Q: a school is letting 5 children cross a 4 lane road without a crossing guard to get to school is this right?
my children were taken the bus it was 0.8 miles in the range but, the school department moved the stop to under the range of 0.75. (right across the street from my house and my friends ) so our children can't take the bus. but, the other children can in the area. this area was always bused because of the radius of the other stop from the houses. now the school wants our 5 children (all in elementary school) to walk and there are streets with no real sidewalks just grass and cross walks and no crossing guards. and the main street is a 4 lane road which is Newport ave. (route 1). it doesn't seem fair, and they are just asking for one of these children to get hurt or killed doing so.
Or someone walks them to school.The school board is presumably elected.That's how you get it--the R.I. Statute seems to say that they have to provide a bus when walking "isnt practicable." Your arguement would be for the kids up to grade 4 or so walking 3/4 of a mile is a long way, and for all kids unsafe due to lack of sidewalks and crossings.
The following is from a R.I. case:
"In accordance with the provisions of G.L. 1956 (1988 Reenactment) § 16-21-1(a), municipalities are required to furnish public-school and nonprofit-private-school students with appropriate transportation to and from school in those cases in which their regular attendance at school "would be impractical * * * because of the distance they would *827 have to travel." Brown v. Elston, 445 A.2d 279, 283 (R.I. 1982). By the terms of this statute, municipalities must provide school-bus service to each such pupil's residence that is located beyond a reasonable walking distance from the school. See id. The design of a bus route, then, is subject to variables such as the location of students' homes. Although the design of school-bus routes by a community in fulfillment of its obligations under § 16-21-1(a) may be among those discretionary governmental activities shielded by the public-duty doctrine, see Barratt v. Burlingham, 492 A.2d 1219, 1222 (R.I. 1985), plaintiff is not necessarily precluded from recovering for the negligent design of the bus route at issue."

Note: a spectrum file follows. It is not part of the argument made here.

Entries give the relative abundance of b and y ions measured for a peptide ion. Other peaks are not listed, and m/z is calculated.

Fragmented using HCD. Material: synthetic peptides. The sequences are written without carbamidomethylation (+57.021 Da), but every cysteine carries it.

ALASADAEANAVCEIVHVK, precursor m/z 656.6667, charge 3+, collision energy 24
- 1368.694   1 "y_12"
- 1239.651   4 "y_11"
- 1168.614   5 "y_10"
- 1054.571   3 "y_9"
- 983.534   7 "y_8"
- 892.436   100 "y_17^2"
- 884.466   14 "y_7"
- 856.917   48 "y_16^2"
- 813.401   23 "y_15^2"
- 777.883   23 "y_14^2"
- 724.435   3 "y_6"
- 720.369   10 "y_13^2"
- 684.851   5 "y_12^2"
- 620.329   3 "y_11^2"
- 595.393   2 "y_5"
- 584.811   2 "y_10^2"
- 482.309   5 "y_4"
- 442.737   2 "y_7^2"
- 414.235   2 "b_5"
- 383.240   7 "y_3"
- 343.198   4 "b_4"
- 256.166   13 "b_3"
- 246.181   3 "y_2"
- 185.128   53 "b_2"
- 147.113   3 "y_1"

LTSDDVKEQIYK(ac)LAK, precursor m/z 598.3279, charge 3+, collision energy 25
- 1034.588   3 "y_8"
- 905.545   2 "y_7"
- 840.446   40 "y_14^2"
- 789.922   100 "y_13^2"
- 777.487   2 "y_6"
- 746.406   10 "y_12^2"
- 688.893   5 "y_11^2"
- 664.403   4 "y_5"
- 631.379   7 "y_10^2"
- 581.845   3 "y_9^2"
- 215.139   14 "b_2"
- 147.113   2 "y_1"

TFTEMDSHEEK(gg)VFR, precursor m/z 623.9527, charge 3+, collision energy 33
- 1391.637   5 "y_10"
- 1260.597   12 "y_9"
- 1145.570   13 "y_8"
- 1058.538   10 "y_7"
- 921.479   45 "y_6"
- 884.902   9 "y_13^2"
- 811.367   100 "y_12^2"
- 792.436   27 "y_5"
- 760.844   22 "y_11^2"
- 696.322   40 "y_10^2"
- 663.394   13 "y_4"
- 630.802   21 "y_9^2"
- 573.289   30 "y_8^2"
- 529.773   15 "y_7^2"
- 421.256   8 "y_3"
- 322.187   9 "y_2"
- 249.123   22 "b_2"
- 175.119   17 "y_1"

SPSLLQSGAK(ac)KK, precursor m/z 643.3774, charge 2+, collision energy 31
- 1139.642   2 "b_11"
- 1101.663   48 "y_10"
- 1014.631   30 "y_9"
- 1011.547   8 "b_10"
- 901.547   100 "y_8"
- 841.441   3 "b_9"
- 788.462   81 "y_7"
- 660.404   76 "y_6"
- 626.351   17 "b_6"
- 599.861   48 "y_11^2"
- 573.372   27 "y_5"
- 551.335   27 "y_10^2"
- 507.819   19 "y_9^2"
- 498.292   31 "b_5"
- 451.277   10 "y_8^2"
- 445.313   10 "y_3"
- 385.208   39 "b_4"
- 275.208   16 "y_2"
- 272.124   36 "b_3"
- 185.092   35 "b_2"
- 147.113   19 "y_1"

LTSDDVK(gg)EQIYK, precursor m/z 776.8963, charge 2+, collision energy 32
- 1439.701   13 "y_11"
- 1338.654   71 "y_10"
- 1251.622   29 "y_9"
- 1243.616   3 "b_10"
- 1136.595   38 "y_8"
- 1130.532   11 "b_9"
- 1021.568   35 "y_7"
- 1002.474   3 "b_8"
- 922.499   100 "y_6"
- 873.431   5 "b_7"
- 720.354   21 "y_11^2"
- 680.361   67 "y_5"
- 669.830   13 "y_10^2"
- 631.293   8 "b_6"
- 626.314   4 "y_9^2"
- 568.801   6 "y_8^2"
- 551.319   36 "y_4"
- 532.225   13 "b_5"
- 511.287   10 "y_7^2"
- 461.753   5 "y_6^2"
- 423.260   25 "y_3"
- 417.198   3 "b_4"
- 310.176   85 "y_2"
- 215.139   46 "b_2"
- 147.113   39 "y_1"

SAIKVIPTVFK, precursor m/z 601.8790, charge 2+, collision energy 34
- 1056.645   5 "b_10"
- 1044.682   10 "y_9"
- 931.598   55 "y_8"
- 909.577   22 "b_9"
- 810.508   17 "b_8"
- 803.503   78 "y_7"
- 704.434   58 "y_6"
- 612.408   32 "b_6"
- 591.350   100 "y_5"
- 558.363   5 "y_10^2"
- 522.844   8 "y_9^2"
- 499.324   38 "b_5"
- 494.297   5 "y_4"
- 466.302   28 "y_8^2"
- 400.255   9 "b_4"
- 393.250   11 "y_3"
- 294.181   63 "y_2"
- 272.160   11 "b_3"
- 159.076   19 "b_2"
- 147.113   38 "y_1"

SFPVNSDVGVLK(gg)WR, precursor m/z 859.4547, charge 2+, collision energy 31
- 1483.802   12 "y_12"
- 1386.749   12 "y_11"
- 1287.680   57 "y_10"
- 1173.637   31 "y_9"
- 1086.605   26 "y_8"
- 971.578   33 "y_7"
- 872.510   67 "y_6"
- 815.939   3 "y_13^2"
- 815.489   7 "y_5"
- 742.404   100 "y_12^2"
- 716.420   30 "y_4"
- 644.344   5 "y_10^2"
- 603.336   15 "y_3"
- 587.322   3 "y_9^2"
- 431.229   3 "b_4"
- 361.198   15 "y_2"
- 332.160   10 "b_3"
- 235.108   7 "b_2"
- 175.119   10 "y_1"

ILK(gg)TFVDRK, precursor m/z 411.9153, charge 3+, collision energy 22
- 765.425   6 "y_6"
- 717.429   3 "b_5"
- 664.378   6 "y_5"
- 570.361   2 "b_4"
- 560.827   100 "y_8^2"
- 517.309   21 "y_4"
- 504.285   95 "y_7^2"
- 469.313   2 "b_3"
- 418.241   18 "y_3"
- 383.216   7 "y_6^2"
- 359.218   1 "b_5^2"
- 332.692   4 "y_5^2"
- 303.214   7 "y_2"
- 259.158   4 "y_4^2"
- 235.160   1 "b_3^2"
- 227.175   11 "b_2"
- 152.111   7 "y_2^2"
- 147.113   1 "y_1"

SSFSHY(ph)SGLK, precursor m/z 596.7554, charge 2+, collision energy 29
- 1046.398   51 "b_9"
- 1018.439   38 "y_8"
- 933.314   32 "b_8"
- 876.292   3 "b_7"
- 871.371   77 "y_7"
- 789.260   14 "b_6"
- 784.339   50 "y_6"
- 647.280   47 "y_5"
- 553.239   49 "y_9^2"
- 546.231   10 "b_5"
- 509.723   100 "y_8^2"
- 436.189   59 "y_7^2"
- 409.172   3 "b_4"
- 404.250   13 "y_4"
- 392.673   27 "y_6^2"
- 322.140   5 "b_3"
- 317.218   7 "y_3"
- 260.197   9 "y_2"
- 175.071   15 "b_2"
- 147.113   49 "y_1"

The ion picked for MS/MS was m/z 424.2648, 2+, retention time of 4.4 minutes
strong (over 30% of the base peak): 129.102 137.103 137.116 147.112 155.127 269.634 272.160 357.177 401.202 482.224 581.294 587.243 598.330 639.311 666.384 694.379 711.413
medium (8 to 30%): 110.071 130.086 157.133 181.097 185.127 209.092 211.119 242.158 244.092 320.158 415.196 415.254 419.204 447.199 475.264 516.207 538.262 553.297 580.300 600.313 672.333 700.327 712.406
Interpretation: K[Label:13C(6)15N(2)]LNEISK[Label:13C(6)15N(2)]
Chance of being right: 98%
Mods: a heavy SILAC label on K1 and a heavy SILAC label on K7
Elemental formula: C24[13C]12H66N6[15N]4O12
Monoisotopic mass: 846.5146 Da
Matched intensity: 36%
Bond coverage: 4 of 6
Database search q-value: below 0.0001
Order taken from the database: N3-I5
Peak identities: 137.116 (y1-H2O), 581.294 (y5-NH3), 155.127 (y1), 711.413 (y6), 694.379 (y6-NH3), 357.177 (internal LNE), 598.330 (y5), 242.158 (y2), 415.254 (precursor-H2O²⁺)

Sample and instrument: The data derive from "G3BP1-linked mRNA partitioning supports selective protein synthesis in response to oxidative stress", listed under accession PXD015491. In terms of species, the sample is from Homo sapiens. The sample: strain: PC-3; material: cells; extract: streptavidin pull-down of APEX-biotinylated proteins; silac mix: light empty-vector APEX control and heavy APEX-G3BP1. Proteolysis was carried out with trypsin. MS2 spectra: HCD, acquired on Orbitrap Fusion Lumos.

So, you organize, ask them to comply with the law, they don't then you run them off the board. You can sue them but you have to hire a lawyer or find one who will work for free.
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